• All classes have an opportunity to lead a class assembly where they are
able to show examples of their best work.
The school acknowledges all the efforts and achievements of children, both in
and out of school. Friday assembly celebrates children’s achievement out
of school, for example, music, swimming, dancing trophies and certificates.
The school employs a number of sanctions to enforce the school rules, and to
ensure a safe and positive learning environment. We employ each sanction
appropriately to each individual situation.
• We expect children to listen carefully to instructions in lessons. If they do not
do so we may ask them to move nearer the teacher or sit on their own.
• We expect children to try their best in all activities. If they do not do so, we
may ask them to redo a task.
If a child is disruptive in class, the teacher issues a warning.
If a child misbehaves a second time they are given a yellow card and lose their primary pound for that day.
Further disruption or negative behaviour results in a red card. This results in a suitable sanction, such as missing playtime or an extra curricular club and a fine of five primary pounds.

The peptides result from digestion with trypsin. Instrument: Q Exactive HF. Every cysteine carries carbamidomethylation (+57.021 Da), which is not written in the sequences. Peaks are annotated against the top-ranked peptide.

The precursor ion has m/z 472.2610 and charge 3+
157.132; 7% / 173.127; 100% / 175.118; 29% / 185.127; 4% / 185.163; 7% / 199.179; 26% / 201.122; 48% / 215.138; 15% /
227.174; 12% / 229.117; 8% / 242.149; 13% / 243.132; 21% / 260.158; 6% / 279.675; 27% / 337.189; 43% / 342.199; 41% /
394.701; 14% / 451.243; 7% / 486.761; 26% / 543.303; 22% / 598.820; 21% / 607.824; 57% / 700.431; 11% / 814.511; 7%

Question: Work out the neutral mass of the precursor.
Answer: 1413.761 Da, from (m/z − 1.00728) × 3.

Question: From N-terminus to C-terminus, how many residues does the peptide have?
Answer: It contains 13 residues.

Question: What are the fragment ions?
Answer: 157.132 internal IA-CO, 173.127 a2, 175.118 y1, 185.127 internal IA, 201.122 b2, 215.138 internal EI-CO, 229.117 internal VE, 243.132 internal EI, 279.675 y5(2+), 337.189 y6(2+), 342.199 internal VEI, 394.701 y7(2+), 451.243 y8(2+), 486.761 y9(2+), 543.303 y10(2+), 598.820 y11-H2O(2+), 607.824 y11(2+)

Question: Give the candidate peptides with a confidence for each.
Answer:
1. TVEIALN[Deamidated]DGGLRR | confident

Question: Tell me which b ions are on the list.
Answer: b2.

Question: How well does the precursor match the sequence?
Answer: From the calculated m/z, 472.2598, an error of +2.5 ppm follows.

Serious behavioural issues including, violence, spitting,or swearing result in a letter home or a meeting with parents.
Repeated breaches of the code of conduct will result in the parents meeting with the Head teacher and the child being taken home for the rest of the day.
Further repeated behaviour issues will lead to formal suspension but this is seen as a last resort.
With all serious behaviour issues common sense must be used and each situation needs to be investigated fully before decisions are made.
The class teacher discusses the school rules with each class. In addition to the school rules, each class also has its own classroom code, which is agreed by
the children and displayed on the wall of the classroom. In this way, every child in the school knows the standard of behaviour that we expect in our school. If